Gallup surveyed 138 countries on their attitudes towards migrants. The recent refugee crisis in Europe influenced the findings, which were released this week. Pictured: A camp hosting Syrian refugees in Turkey, 10 February 2016. Photo credit: European Parliament
The grand duchy has been ranked the 14th most welcoming nation for migrants out of the 138 countries surveyed by a major polling firm.
The least-accepting countries in the world for migrants are former Soviet countries and the most-accepting countries are part of the Oceania region, according to Gallup’s latest Migrant Acceptance Index.
The index, published 23 August, was based on three questions in which each answer counted towards a final sum of scores. The highest score was 9.0 and the lowest 0.
Luxembourg’s score was 7.54.
Gallup said that Macedonia was the world’s least-accepting country with a score of 1.47. It was followed by Hungary (1.69), Serbia (1.80) and Croatia (2.39), countries that are located in the Western Balkan migrant route.
An explanation for their ranking is the heavy increase of displacements after the beginning of the conflict in Syria. However, Gallup stated that suspicion towards migrants in these nations is based on their “long histories of conflicts with neighbouring countries” which caused “geographically and culturally clustered” circumstances.
As the highest-receiving country worldwide, the US did not figure in the top 10 countries but made the top 20, scoring 7.27.
By region, Oceania scored the highest with 8.02 and the EU scored 5.92. The Commonwealth of Independent States scored the lowest with 3.26.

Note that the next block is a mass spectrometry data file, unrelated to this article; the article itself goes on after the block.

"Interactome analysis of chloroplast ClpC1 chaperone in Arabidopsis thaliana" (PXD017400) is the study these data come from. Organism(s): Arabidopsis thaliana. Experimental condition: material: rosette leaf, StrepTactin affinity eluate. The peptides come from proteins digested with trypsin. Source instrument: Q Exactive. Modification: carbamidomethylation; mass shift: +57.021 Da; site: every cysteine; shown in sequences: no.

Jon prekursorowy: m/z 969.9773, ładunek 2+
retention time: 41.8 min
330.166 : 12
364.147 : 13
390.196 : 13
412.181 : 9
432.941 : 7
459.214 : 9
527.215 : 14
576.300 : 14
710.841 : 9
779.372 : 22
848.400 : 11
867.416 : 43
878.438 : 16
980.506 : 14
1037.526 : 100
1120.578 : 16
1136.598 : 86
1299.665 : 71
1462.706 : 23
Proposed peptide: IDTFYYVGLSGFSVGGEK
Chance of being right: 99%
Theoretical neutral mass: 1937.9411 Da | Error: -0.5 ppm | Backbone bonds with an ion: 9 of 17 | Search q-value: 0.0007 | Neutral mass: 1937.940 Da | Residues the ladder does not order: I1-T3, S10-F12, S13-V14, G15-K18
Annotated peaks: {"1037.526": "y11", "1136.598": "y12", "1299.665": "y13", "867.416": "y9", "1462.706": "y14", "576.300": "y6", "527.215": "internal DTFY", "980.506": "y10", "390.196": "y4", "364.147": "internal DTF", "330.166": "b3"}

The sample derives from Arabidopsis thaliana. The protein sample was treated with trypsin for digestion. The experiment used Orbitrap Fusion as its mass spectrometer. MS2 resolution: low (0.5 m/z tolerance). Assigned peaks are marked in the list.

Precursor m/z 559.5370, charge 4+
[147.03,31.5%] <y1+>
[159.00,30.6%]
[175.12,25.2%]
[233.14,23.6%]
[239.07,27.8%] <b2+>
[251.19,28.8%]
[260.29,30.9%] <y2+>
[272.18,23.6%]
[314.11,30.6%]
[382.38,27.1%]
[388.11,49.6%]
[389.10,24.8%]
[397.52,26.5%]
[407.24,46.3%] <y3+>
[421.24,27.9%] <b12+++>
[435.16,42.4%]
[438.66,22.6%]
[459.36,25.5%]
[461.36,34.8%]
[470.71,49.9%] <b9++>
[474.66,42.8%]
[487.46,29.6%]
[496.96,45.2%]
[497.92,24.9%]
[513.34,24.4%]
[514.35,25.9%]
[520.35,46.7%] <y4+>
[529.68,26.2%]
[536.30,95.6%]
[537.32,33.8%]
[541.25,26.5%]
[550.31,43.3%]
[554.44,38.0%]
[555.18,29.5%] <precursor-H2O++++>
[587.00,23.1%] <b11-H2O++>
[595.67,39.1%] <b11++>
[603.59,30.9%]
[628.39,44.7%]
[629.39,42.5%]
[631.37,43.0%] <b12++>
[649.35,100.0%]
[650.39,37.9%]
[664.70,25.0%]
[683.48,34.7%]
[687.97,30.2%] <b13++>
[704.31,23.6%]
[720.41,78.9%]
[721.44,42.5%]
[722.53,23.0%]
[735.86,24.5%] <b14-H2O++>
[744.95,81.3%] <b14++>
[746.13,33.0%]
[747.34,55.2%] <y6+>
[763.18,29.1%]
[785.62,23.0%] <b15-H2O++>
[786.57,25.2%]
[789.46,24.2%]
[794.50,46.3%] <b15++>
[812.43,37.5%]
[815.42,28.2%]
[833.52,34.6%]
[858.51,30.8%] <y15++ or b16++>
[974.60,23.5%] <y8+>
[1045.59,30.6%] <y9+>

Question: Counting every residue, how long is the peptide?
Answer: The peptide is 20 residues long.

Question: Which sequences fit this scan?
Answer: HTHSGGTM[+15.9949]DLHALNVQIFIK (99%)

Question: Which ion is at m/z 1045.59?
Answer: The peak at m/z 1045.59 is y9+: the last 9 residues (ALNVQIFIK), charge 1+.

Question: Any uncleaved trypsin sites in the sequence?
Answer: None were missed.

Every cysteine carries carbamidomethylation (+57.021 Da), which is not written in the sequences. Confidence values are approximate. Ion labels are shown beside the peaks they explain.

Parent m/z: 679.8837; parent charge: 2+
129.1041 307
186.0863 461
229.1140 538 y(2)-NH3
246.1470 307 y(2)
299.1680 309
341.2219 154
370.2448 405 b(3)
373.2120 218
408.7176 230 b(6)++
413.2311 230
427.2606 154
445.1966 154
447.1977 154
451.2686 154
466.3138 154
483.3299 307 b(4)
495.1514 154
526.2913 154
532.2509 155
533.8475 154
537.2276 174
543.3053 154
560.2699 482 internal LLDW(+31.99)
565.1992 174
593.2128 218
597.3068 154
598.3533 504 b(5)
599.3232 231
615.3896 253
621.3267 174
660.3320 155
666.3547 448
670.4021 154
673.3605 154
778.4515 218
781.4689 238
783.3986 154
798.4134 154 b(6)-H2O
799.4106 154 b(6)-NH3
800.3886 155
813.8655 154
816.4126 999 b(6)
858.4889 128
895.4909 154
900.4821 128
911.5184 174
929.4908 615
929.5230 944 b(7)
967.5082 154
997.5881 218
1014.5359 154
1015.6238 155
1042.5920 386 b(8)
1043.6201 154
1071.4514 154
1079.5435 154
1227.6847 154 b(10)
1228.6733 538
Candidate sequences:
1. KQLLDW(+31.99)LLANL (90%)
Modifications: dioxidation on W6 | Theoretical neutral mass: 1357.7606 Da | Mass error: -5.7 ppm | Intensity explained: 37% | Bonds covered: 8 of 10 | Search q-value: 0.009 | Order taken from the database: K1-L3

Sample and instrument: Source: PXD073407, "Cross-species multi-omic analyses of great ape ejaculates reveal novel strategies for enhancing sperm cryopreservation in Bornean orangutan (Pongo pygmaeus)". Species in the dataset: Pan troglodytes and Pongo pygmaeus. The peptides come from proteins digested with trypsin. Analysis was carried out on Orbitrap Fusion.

Influence of educational attainment
The demographical part of the study has shown that higher levels of education and wealth increase the acceptance rate. Adults with at least four years of education after high school or with college degrees are most accepting, scoring 5.67. The richest income groups score 5.53 as compared to the poorest with 5.04.
Younger generations are generally more accepting. The only exception are the Traditionalists (those born before 1946), who scored higher than the Baby boomers (1945-1964) and the Gen Xers (1965-1979).
A big exception in demographical patterns were the Commonwealth of Independent States in which acceptance is low regardless of income or age and in which the less educated residents were slightly more accepting.
Gallup stressed a growing challenge of accepting migrants because of global political tensions and changes. Moreover, Gallup noted that the answers of most participants were conditioned. The acceptance rate for some of the participants depended on the identity of the migrant.